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FCC Defends 2020 Wireless Infrastructure Declaratory Ruling

A June 2020 wireless infrastructure declaratory ruling merely clarified existing rules, the FCC told a federal appeals court Wednesday. The 9th U.S. Circuit Court of Appeals last month resumed a long-paused case on a League of California Cities challenge to the FCC decision clarifying shot clock and substantial change rules (see 2302070041). The FCC said in a brief it made no procedural errors and reasonably interpreted its rules (case 20-71765).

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Section 6409(a) of the Spectrum Act preempts local review of wireless facility modifications that don't substantially change a tower or base station's physical dimensions. The FCC's 2020 declaratory ruling “clarified aspects of its [2014] rules implementing the Spectrum Act in a manner that removes uncertainty and carries out Congress’s goal of removing impediments that localities have posed to wireless deployment,” said the FCC: The declaratory ruling didn’t amend or adopt new rules. Because the Commission’s interpretations are reasonable readings of its existing rules that embody the agency’s fair and considered judgment as to their meaning, they should be upheld.”

The commission disagreed with localities that it adopted a legislative rule. "An interpretation 'amends' a legislative rule 'only if it is inconsistent' with that rule,” it said. But here, each clarification “is reasonable and consistent with the text of the rules, which promote Congress’s purpose of removing impediments to the rapid deployment of much-needed wireless infrastructure,” the FCC said. “None is a new rule." The FCC "routinely uses declaratory rulings to clarify unclear statutory and regulatory terms,” it said. Even if declaratory rulings weren't "generally exempt from notice and comment," the wireless infrastructure ruling's determinations "are at most interpretive rules ... which likewise are not required to be preceded by [Administrative Procedures Act (APA)] notice and comment.”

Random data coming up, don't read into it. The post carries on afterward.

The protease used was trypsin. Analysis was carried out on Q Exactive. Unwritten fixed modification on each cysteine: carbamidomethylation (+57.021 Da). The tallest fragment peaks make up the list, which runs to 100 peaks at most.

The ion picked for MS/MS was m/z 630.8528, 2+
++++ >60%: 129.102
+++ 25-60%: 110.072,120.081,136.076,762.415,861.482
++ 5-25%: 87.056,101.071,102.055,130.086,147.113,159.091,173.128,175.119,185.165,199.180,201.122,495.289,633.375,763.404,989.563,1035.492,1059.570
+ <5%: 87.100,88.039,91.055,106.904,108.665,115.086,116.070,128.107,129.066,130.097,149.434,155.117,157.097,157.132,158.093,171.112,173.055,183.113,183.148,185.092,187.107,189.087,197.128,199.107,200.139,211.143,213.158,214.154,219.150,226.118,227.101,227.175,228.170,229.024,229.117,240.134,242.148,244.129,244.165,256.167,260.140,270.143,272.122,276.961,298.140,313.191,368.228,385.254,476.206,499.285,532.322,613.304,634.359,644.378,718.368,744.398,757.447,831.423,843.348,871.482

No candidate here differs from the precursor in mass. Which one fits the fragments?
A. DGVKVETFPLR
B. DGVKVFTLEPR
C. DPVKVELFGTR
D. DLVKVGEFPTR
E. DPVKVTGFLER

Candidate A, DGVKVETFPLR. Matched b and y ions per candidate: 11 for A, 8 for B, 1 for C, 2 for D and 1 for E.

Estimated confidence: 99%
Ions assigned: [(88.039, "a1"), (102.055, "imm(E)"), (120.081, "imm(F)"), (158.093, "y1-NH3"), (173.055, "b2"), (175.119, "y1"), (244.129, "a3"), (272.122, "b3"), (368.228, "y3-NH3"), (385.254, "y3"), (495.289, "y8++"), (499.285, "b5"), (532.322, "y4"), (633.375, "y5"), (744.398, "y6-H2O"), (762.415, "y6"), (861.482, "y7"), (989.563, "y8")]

Even if the agency did adopt a legislative rule, "any procedural error would be harmless” because localities still got a chance to weigh in, it said. "The Commission sought comment in the Federal Register on the [Wireless Infrastructure Association] and CTIA petitions, which asked the Commission to clarify all the terms ultimately addressed in the Declaratory Ruling,” it said. "More than 70 municipalities filed comments and letters, including on the draft Declaratory Ruling.” Petitioners fail to state what additional comment they would have made, the FCC added: "No point would be served by affording the Localities a further opportunity for comment."

Local governments challenge "advance readings that are contrary to the language of the rules, and assert expansive local authority that is inconsistent with Section 6409(a),” said the FCC. "On the merits, the Commission’s interpretations of its rules are reasonable and reasonably explained.” That includes clarifying what amounts to a substantial change with regard to height changes, equipment cabinet additions, concealment elements and conditions, it said.

The FCC "reasonably interpreted the phrase 'submits a request'" in the part of the law establishing a 60-day shot clock "to mean taking the first step in a locality’s process for reviewing applications under Section 6409(a), plus submission of documentation to show that a proposed modification qualifies for such treatment,” it said. "To permit other pre-application procedures to toll the deadline, even though they might have nothing to do with the determination of whether the application would effectuate a substantial change ... is inconsistent with the text of the rule and would undermine the goals of the shot clock and Congress’s purposes in promoting wireless deployment.”

"Wireless communications depend on a network of antennas and equipment placed on structures including towers, buildings, and utility poles,” the FCC wrote. “Local governments often use their zoning and land use authority to delay or block the installation of such equipment because of perceived aesthetic and other impacts." Congress, the agency said, has long sought to reduce such barriers.